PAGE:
Doctors, Hospitals, And Advocates For The Poor Protest California Governor’s Planned Medicaid Cuts

On Tuesday, thousands of California doctors, nurses, hospital representatives, patient advocates, and Medicaid beneficiaries stormed the state Capitol to protest Gov. Jerry Brown’s (D) proposed cuts to the health entitlement program for the poor. Brown included cuts of up to 10 percent for Medi-Cal providers’ reimbursement rates in his most recent budget.

Providers sued to prevent the cuts from taking place, but were denied a full hearing by a federal appellate court in May. Unless plaintiffs appeal the issue to the U.S. Supreme Court, the provider cuts will likely begin taking effect sometime this summer.

Critics warn that the lower provider payments could be devastating to clinics and hospitals that service poor or uninsured Californians — despite extra federal funding that the state will receive for expanding its Medicaid pool under Obamacare.

“We are trying to expand access to care under the Affordable Care Act, when they are trying to cut reimbursement for Medi-Cal providers, which is already pathetic,” Mary Ellinger, executive director of the Tuolomne County Medical Society, told the Sacramento Bee. “We are the biggest state, with the biggest population, and the lowest reimbursement rate. It’s going to be very hard to sustain the cuts.” Ellinger has fought to keep her local clinics open in the face of low Medi-Cal reimbursement rates and the additional planned cuts.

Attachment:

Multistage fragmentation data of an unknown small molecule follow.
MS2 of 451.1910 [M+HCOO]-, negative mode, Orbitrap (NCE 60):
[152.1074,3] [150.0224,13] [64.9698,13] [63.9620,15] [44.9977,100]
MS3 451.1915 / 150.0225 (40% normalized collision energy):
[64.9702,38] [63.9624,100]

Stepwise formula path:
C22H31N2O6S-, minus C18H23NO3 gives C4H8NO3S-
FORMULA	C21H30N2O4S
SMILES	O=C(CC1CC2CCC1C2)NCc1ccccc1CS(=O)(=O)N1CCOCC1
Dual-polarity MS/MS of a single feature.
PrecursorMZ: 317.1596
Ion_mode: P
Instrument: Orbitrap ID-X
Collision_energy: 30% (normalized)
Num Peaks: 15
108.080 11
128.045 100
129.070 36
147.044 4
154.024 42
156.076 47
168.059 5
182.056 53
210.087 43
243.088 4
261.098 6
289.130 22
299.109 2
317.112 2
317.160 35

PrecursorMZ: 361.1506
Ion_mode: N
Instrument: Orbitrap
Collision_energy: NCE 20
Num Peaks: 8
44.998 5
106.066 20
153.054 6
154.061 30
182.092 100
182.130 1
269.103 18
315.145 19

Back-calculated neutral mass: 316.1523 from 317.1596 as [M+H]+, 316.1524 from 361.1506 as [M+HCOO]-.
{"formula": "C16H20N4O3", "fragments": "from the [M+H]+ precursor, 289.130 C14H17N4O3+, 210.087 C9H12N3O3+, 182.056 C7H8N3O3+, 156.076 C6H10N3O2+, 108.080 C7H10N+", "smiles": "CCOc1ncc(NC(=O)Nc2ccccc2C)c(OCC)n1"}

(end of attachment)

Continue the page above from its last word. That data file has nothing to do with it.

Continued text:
In California, some residents — particularly Spanish-speaking immigrants — have to resort to underground, cash-only “clinica bodegas” in order to get medical treatment due to the state’s dearth of primary care physicians in poor communities. These clinics provide services to both legal and undocumented immigrants, no-questions-asked — but have very little regulatory oversight. If low Medicaid reimbursements force more medical clinics to shut down, poor Californians may have to choose between forgoing care, an expensive emergency room visit, or using alternative facilities such as the clinicas.

Brown’s Medi-Cal cuts reflect his dogged pursuit of putting California on sounder fiscal ground after years of runaway deficits. Through a combination of tax increases and cuts to education and other public services, Brown led California from a $60 billion budget deficit three years ago to an over $1 billion dollar surplus this year.

With that extra money in hand, Brown has eased — and even reversed — the austerity measures for education and the Golden State court system.

Health care appears to be one area that the governor is still willing to scrape away at in a cautious effort to guard the state’s new-found fiscal security. Brown proposed denying Californians who would newly gain Medicaid coverage under Obamacare’s expansion of the program all of the benefits afforded to current beneficiaries — a position he has since reversed.

He has also asked community clinics to return $300 million in funding to the state to help pay for the Medicaid expansion. Although Brown argues the clinics won’t need that money once more uninsured Californians gain access to Medi-Cal under Obamacare, providers aren’t so sure.


By slashing California’s already-low reimbursements even further, Brown is forcing Medi-Cal providers in the state to choose between shutting down, or continuing to serve their patients while being paid a pittance. The former could lead to worsened health and higher medical costs for poor Americans; the latter could discourage clinics who would otherwise want to help implement the Medicaid expansion from following through.